Memorably enhancing the movie's time capsule vibe is a bravura sequence that whips and zips its way through an entire 1927 Sears Roebuck catalog.  Guitarist-composer Bill Frisell's wall-to-wall, bluesy-jazzy soundtrack beautifully reflects and unifies the visuals while also helping to personalize this distinct endeavor. It's a terrific achievement.

Click HERE for the original article

 


 

LA Weekly Review - 2014
The Great Flood
by Chuck Wilson

In the spring of 1926, it began to rain in the Deep South, and it kept on raining, for months, in a relentless torrent that must have felt biblical. For The Great Flood, his gorgeous new found-footage documentary, filmmaker Bill Morrison has plumbed America’s newsreel archives to stitch together a visual collage of a flood that ultimately submerged 27,000 miles of land, displacing 1 million people. Here are sights few alive have seen: black sharecroppers toiling in the cotton fields of the early 1920s (though in their look these scenes could well be the slave years); African-American men being forced at gunpoint to shore up the levees; tents lining the coast for miles, the biggest campout in U.S. history. And there are the floodwaters themselves, turbulent, terrifying, insanely beautiful. All of this ancient footage is silent, of course, yet The Great Flood is an aural feast. Jazz guitarist/composer Bill Frisell has created a score steeped in the blues tradition of the region, which means that its inspiration comes from the faces onscreen — mournful yes, but also, amazingly, full of humor and joy. Destined for a long life in museums and history classes alike, this is cinema as art, and a classic. 

Click HERE for the original article


 

Artsmeme.com Review - January 27th, 2014
Koehler on Cinema: The Greatness, and Terror, of a Flood
by Robert Koehler

No words, no images, no sounds can fully convey the total horror of the Great Mississippi River Flood of 1927. The book that comes closest to putting you in the middle of the most widespread water disaster in American history—it stretched across the entire Mississippi River valley and west, across the river’s tributaries, affecting nearly half the states of the Union and dwarfing the impact of a Katrina—is John Barry’s “Rising Tide: The Great Mississippi Flood and How it Changed America” from 1997. Now, with “The Great Flood,” the master of found-footage cinema, Bill Morrison, offers the closest we’re likely to experience of the epic event on the big screen.

Morrison’s fascination with the beauty and textures of decayed celluloid is the basis for a series of stunning works, most famously his spectacular multi-media “Decasia,” that reclaim and remold our perceptions of what silent cinema looks and feels like—literally reviving films from the dead, a kind of reanimation of cinematic corpses. “The Great Flood” is more history than pure art work: Constructing a chronological retelling of the flood’s events, Morrison has painstakingly sought out and edited together documentary footage shot in several States where the flood hit hardest, especially in Mississippi, Louisiana and Arkansas. As always, he’s collaborated with jazz guitarist Bill Frisell and his group for a soundtrack (recorded live in Seattle’s Moore Theatre). That’s meant to be a contemporary response to history.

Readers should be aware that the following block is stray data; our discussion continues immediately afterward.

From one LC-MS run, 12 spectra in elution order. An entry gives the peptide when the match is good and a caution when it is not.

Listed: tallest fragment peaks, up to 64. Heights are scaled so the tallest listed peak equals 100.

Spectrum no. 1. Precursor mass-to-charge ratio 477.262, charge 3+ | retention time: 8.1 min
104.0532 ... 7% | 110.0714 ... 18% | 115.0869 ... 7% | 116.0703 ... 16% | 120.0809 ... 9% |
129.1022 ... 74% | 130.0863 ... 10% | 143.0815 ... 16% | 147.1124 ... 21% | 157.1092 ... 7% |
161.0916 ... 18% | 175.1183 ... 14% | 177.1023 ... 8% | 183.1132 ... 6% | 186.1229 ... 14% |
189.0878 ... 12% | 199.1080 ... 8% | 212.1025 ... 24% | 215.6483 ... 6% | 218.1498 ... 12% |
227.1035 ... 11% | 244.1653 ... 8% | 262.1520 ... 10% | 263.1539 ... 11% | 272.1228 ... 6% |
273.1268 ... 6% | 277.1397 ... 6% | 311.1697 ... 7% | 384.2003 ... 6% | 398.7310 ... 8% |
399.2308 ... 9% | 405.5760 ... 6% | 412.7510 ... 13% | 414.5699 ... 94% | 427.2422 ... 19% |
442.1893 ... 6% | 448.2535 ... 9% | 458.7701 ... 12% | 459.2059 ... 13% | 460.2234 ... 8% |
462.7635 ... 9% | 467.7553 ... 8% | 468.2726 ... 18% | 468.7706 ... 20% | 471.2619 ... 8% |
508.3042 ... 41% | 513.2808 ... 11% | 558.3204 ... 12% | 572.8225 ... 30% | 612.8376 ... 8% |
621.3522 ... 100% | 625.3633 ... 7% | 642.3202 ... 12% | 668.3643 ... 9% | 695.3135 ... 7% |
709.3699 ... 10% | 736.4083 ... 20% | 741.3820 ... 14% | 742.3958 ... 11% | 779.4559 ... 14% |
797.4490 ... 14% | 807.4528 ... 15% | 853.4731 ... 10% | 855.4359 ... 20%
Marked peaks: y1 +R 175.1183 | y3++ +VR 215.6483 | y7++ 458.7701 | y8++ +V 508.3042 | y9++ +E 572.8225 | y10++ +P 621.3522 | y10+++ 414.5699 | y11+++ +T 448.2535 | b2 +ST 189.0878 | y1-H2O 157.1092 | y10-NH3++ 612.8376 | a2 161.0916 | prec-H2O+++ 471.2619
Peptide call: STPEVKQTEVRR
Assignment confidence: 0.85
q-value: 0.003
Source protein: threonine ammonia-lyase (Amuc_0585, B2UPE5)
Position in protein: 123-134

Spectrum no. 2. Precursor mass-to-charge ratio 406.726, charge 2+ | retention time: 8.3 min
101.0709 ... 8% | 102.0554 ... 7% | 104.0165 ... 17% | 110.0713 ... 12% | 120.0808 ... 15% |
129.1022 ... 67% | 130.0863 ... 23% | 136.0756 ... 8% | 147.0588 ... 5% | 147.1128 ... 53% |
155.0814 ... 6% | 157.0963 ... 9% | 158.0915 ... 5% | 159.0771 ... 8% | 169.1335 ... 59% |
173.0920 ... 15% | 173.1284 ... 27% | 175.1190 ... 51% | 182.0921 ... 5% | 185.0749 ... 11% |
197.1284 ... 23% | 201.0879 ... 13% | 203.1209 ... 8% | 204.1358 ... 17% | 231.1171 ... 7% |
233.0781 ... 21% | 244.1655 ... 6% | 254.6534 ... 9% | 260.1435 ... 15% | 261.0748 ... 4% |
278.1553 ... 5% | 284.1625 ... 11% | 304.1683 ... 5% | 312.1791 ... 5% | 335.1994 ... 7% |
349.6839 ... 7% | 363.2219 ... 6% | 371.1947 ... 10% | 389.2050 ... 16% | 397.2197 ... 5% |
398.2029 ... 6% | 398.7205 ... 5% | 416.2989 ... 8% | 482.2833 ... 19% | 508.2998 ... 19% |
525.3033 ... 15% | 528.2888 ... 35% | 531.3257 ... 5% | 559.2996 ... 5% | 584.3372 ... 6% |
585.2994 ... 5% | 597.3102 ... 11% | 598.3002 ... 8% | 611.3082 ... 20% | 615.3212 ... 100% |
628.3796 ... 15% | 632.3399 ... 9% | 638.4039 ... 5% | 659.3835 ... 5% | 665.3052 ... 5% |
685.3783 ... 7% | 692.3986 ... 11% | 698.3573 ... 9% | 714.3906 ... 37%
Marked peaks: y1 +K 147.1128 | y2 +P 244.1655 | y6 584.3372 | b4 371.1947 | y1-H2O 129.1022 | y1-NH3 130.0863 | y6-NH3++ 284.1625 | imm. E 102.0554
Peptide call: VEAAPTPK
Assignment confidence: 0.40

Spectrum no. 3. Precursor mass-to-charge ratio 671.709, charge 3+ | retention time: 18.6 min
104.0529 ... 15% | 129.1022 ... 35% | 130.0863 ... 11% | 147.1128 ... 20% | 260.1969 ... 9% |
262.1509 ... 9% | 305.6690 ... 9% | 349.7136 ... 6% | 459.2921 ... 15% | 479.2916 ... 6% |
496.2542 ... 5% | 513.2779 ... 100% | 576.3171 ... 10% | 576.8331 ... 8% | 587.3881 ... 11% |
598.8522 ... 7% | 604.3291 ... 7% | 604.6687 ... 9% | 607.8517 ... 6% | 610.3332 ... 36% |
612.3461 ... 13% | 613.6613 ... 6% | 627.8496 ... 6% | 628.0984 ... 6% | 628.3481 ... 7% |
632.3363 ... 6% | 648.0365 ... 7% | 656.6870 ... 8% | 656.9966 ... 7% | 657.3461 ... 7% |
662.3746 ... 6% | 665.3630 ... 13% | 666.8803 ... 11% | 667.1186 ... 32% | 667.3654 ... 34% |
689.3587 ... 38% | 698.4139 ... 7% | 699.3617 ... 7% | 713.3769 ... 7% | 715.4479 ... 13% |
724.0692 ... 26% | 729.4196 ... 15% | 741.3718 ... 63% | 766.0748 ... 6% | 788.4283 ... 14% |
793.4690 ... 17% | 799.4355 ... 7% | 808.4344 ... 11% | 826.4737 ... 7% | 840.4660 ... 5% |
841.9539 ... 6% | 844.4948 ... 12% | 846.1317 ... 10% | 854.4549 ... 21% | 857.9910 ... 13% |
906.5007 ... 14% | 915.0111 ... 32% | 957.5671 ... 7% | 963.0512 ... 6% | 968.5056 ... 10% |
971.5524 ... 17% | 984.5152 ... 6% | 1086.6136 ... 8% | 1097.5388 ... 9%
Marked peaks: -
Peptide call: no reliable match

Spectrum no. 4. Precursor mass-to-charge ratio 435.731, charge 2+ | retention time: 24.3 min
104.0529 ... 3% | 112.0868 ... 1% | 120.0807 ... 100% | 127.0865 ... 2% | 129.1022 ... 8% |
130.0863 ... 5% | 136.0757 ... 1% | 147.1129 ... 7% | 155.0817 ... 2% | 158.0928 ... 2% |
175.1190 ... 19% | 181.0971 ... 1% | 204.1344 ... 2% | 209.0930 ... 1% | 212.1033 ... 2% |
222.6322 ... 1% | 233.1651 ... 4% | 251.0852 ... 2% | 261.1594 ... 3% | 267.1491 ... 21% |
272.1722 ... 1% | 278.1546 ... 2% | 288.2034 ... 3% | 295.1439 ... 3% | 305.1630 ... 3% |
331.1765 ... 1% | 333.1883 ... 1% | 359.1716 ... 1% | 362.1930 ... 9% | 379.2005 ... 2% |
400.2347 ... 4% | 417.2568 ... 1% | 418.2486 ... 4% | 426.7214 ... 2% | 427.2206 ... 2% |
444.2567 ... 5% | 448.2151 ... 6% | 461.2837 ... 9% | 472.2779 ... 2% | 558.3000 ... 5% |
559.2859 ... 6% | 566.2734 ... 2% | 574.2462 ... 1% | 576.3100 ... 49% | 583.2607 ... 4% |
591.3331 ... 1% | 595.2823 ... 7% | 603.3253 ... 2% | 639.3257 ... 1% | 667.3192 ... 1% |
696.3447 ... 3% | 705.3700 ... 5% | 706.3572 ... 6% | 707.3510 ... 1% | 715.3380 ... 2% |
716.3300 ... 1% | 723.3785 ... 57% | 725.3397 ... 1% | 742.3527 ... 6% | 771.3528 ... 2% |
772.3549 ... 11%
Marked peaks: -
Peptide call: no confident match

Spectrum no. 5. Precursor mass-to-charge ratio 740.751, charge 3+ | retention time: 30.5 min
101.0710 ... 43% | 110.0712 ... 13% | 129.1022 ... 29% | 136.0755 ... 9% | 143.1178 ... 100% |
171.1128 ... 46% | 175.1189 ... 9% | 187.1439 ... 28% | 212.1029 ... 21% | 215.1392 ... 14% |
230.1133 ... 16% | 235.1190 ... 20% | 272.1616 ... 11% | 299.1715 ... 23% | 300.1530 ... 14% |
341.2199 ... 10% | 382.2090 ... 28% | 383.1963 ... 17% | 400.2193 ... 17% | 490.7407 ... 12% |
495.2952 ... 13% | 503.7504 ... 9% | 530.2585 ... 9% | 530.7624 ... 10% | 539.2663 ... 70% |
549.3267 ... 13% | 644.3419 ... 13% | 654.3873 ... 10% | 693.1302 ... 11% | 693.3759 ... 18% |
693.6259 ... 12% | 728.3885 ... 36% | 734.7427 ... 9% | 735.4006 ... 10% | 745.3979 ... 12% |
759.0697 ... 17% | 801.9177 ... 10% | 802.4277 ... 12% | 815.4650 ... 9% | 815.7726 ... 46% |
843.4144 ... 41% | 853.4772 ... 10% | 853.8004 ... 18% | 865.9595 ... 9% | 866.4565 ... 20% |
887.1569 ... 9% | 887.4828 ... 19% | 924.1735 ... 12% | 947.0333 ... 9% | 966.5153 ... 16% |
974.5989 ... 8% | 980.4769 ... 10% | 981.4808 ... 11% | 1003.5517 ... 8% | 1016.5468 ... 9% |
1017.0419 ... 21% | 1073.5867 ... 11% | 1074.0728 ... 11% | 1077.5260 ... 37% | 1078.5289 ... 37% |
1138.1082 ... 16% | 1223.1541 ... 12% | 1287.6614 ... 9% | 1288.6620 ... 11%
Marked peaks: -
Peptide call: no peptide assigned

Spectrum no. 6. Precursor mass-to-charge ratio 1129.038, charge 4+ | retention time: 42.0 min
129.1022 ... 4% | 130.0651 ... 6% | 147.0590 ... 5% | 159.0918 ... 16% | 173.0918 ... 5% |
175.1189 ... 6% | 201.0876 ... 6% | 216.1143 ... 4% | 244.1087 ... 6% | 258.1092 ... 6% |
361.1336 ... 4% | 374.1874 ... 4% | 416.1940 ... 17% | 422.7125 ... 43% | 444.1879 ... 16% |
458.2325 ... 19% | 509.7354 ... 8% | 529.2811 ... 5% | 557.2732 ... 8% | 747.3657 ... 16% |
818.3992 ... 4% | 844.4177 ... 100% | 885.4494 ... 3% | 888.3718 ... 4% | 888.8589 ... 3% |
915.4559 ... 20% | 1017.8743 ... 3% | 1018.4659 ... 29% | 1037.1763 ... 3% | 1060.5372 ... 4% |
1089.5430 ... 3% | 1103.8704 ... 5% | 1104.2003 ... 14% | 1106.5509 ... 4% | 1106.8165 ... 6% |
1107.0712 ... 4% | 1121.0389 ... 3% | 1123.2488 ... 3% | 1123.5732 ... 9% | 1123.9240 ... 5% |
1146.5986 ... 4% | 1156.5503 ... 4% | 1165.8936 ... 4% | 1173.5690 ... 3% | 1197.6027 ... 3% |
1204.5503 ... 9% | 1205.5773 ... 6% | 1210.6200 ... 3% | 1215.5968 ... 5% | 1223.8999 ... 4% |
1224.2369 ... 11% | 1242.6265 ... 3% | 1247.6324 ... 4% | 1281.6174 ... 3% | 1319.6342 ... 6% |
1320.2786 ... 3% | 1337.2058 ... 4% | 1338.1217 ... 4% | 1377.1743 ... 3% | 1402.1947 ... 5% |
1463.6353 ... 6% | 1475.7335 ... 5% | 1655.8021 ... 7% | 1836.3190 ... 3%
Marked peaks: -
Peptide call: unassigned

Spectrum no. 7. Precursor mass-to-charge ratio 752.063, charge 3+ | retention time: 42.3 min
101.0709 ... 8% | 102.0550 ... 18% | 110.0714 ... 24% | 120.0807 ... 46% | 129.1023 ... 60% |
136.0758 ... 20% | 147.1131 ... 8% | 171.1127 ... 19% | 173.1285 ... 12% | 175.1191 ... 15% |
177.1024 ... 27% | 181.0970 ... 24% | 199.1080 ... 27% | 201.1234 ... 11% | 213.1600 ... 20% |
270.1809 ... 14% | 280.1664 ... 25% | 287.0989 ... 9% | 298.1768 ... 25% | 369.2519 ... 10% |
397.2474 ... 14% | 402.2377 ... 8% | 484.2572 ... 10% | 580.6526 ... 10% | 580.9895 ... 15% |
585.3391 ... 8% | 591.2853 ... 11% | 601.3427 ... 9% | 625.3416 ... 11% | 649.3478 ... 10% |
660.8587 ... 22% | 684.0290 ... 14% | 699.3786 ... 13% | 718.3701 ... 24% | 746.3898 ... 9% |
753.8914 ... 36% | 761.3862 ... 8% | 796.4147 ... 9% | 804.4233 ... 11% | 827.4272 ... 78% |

Huge downpours (at one point, New Orleans was hit with 15 inches of rain in 18 hours) pounded the Midwest and South during the entire winter of 1926 and into early 1927, causing unprecedented swelling of tributaries flowing into the big river. Morrison shows the weather and raging waters, but he’s most interested in the social impact: Pre-flood cotton growing on the bountiful Delta, with images worthy of Eisenstein; the desperate, hopeless attempts to shore up levees as the flood comes; the concentration camps built only for African Americans, while white Southerners are seen escaping harm’s way boarding trains in their Sunday best; the incredible damage to small towns left in the flood’s horrible wake, looking like a giant monster had ripped through it; the massive emigration by rail of countless African Americans, headed north when farm work was impossible.

Disaster causes fundamental change. The great 1755 Lisbon earthquake, causing many to ponder if there really was a God, triggered the Age of Enlightenment. Morrison’s movie doesn’t explain the full impact of the Great Flood on America and the profound population and racial shifts it caused. But all of this is suggested, especially in its extraordinary final scenes of African Americans living in Chicago, from attending to church to just having fun and dancing up a storm. (Morrison loves to switch his footage from full speed to slow motion, to reveal more detail that our eyes would otherwise miss.) Free of the white man, free of the cotton fields and camps, they can boogie in the Chicago streets. A new world has begun.

Click HERE for the original article


Other Links:

iTunes Trailer - click HERE
Icarus Films - click HERE